Continuous Integration, Continuous Delivery & Continuous Testing

Tim Hinds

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It’s the Big Game. Your Website Is Crashing. What Do You Do? [#DevOps]

It may seem like the game is over and there is no chance of getting the system running, but remember your training and keep calm

It's hard to believe, but the conclusion of the NFL football season is upon us. In the east coast vs. west coast championship rivalry, Neotys will be rooting for our own New England Patriots. It shouldn't come as a surprise, as our office is only 35 miles from Gillette Stadium. Not only will the Patriots take on the Seattle Seahawks in the big game, but many web-based companies will be taking on large-scale traffic challenges after airing their prime time commercials that day. After hearing this, you should ignore the pregame hype, put down the nachos and get your servers ready for maxed out user load.

You've Visualized the Win... But Not the Loss
Imagine a scenario in which your company, after capping off a great 2014, starts the new year with a large advertising budget. The CMO decides that running an advertisement during the big game is a just what the company needs, so a slot is booked. With costs up to $4.5M for a thirty- second spot, all precautions are taken. After tirelessly preparing for the traffic influx that will occur, the ad runs and it's better than anyone had imagined. Prospective customers realize the call-to-action and begin to hit the website in large quantities.

Then it happens... Just as it seems you are crossing into the end zone for a touchdown, you feel the football start to slip from your grip. Website performance metrics begin to fail and the entire system seems as if it's about to go down. CPUs are spiking and system memory is at its max. It is at this point you realize, the whole application is about to crash!

Where Did the Game Plan Go Wrong?
The first thing you need to do is take a step back and think about where you could have gone wrong in preparing. Did you miss a step somewhere along the line? How thorough was all your load and performance testing beforehand? Where may you have unearthed a fault in your site before this incident?

As you know, if your site wasn't optimally functional prior to the traffic increase, a small problem in your ecommerce engine, system configuration, or usability could exponentially compound in times of high use. If you've set up your live metrics and tracking data properly, hopefully you know that your site is failing before your users do. It is imperative to be one step ahead of them before problems become severe.

It's Time to Call an Audible
It may seem like the game is over and there is no chance of getting the system running, but remember your training and keep calm. You will need to get developers, testers, the operations team and other partners to be involved in the conversation immediately and form an action plan. This is not a good time for other minutiae. Get all hands on deck and delegate leadership for the reboot so everyone knows exactly who is in charge. The focus should be solely on figuring out what happened and fixing it.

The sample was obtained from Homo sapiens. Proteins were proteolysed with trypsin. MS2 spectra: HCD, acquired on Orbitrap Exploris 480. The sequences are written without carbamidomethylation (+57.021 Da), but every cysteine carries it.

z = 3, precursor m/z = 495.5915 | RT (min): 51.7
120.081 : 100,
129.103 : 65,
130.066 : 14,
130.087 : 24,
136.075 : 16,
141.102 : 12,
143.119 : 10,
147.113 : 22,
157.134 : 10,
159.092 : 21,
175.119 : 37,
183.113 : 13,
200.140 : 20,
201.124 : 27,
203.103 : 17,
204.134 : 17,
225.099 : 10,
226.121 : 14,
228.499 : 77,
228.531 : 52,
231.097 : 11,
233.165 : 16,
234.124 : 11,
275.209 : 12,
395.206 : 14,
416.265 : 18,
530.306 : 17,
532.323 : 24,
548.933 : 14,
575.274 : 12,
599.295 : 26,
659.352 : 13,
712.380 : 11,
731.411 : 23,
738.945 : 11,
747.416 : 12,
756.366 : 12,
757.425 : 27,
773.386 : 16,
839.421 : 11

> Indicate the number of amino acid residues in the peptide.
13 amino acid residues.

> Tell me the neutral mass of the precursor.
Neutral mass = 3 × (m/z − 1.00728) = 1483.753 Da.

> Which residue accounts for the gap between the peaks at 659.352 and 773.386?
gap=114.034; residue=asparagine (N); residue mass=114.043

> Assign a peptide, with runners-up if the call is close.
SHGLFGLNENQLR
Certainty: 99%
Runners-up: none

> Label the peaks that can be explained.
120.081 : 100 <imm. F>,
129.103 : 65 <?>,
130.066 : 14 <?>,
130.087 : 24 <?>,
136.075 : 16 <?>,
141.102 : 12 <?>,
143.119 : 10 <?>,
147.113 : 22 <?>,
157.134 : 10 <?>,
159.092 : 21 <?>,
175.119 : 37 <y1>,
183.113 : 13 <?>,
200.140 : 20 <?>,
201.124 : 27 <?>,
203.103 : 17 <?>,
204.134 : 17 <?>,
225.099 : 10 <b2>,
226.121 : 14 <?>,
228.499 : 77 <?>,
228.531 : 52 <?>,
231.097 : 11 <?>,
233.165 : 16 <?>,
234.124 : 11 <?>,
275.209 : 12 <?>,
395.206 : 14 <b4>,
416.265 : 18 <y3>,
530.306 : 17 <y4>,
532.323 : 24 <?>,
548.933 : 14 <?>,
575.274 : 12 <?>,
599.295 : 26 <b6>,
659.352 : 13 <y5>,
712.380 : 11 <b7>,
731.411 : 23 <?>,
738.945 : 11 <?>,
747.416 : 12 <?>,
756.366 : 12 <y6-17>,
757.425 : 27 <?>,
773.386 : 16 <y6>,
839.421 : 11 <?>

The easiest way to narrow down the source of the problem is to utilize data. It's time to scour through your monitoring systems to see what went wrong. If you have been running simulated user monitoring like NeoSense, reference that system as it can give you valuable data. Once you have checked through other logs, you hopefully will have narrowed the problem down to only a few possible catalysts.

Recover and Make the Game Winning Drive
There are all sorts of possibilities as to where the problem lies. For example, you may have run into:

  • A programming error on the website
  • A DNS problem pointing users to expired domains
  • A larger networking error
  • A bottle-necked application
  • An entire server that has crashed

In any case, figure out if the entire site is down or if just a small portion is down and keep the working parts in order.

If problems are load-related, get some new servers up and running as soon as possible. Hopefully you are on an elastic platform that will allow you manage your load balance overflow. With so many active current users, also check your auto-scaling settings and make sure you are initiating the correct ones.

Run a Few Plays
Once it seems you have found where the problem lies, it is time to rectify it. Address disk space and memory problems with additional horsepower. Once you have found malfunctioning processes, restart those systems. Keep the right people close by in case the crash keeps happening and notify the rest of the team of the temporary fix. Even though the crisis has been averted for now, you will definitely want to do a deeper investigation once the dust settles and administer a more permanent fix at a later time.

Celebrate the Win
With a fully functioning website active again, you should be able to handle the rise in traffic for the foreseeable future. Your customers are now re-engaged with the user experience they expect from your web service and you will be able to finish watching the Patriots beat the Seahawks (fingers crossed!) in the final. Finally, remember everyone who helped and be sure to thank the whole team for being supportive and addressing the problem.

More Stories By Tim Hinds

Tim Hinds is the Product Marketing Manager for NeoLoad at Neotys. He has a background in Agile software development, Scrum, Kanban, Continuous Integration, Continuous Delivery, and Continuous Testing practices.

Previously, Tim was Product Marketing Manager at AccuRev, a company acquired by Micro Focus, where he worked with software configuration management, issue tracking, Agile project management, continuous integration, workflow automation, and distributed version control systems.